Pruitt’s move comes after he signaled earlier this month that he would take this step, and acted earlier this year to end the service of numerous researchers on several EPA advisory bodies. (Read more here and here.)

    ScienceInsider breaks down today’s announcement, why it matters, and how people are reacting.

  • United States blocks Iran from fusion megaproject

    Scientists at ITER facility

    Preparing for future ties, an ITER team visits an Iranian fusion facility.

    ITER ORGANIZATION

    TEHRAN—The Iran nuclear deal was meant to usher in a new era of science cooperation between the Islamic republic and other parties to the landmark agreement, which deters the country from pursuing nuclear weapons in exchange for sanctions relief. But nearly 2 years after implementation began, few projects are underway. And Science has learned that the United States has frozen Iran out of a collaboration that the deal expressly brokered: ITER, the multibillion-dollar fusion experiment in France.

    Iran has been poised for months to ink an agreement to join ITER in a limited capacity. “It was all moving well, until President [Donald] Trump took office,” says Ali Akbar Salehi, president of the Atomic Energy Organization of Iran here. An ITER official who requested anonymity because of the matter’s sensitivity confirms that the United States is blocking Iran through its seat on ITER’s governing council, which must approve Iran’s participation unanimously. Bringing Iran into ITER was expected to be straightforward. The long delay, European and Iranian officials say, casts a pall on other scientific collaborations expected under the nuclear deal. An ITER council meeting later this month is expected to take up the issue.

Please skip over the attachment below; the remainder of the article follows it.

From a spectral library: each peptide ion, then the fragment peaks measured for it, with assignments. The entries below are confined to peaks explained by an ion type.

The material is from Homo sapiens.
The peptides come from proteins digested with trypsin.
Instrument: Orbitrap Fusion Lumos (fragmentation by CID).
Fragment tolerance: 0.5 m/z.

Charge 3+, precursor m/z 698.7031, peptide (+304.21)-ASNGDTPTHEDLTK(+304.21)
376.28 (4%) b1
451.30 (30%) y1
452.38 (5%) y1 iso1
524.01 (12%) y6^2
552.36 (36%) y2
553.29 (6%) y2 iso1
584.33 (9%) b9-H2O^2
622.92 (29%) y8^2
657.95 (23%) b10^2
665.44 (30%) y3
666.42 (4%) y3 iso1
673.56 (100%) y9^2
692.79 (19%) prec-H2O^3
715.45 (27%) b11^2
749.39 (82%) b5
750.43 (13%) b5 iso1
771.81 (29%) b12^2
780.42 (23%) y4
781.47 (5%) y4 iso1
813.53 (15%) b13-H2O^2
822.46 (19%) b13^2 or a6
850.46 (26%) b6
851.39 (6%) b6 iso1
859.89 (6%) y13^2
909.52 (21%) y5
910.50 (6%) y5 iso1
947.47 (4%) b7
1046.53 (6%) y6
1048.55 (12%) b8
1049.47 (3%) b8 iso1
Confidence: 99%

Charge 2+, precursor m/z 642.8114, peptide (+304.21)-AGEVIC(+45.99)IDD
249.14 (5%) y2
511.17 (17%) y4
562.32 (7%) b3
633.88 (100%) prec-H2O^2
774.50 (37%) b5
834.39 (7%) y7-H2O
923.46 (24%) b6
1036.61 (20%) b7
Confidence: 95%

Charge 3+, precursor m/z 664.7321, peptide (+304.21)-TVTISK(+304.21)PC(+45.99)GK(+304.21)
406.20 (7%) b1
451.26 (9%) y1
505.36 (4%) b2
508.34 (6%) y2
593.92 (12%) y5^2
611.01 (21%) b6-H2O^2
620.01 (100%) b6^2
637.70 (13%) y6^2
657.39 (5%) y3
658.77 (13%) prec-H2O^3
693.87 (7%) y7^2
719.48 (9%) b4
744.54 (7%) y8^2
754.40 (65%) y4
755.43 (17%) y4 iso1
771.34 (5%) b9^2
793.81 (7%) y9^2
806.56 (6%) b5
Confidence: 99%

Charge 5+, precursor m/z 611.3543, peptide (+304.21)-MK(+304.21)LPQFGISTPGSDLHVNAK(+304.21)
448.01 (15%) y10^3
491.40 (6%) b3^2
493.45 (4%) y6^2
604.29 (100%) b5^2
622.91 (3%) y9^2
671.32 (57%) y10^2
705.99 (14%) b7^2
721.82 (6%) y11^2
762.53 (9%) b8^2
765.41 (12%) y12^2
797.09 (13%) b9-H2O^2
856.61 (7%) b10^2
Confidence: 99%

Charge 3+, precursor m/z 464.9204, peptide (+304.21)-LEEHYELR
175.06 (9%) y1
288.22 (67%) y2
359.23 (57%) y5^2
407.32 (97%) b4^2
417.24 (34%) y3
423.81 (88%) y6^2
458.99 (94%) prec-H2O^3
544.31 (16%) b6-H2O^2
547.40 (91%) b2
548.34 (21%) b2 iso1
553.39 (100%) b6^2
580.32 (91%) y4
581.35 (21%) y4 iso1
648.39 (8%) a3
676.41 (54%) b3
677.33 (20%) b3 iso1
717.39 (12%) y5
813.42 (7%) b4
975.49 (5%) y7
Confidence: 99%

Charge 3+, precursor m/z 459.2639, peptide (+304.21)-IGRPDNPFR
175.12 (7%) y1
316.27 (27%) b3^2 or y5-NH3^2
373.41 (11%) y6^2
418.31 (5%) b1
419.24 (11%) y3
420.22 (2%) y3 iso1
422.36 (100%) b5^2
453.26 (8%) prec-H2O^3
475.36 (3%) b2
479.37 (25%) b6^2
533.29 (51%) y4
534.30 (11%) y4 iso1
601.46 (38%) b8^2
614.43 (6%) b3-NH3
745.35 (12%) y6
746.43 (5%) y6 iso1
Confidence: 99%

To prevent Iran from developing nuclear weapons, the Joint Comprehensive Plan of Action (JCPOA), as the agreement is formally known, curtails Iran’s uranium enrichment program and mandates the redesign of the Arak research reactor to greatly reduce plutonium production there. Last month, Trump declared that the JCPOA is not in the United States’s national interest; his decertification gave the U.S. Congress 60 days to reevaluate it.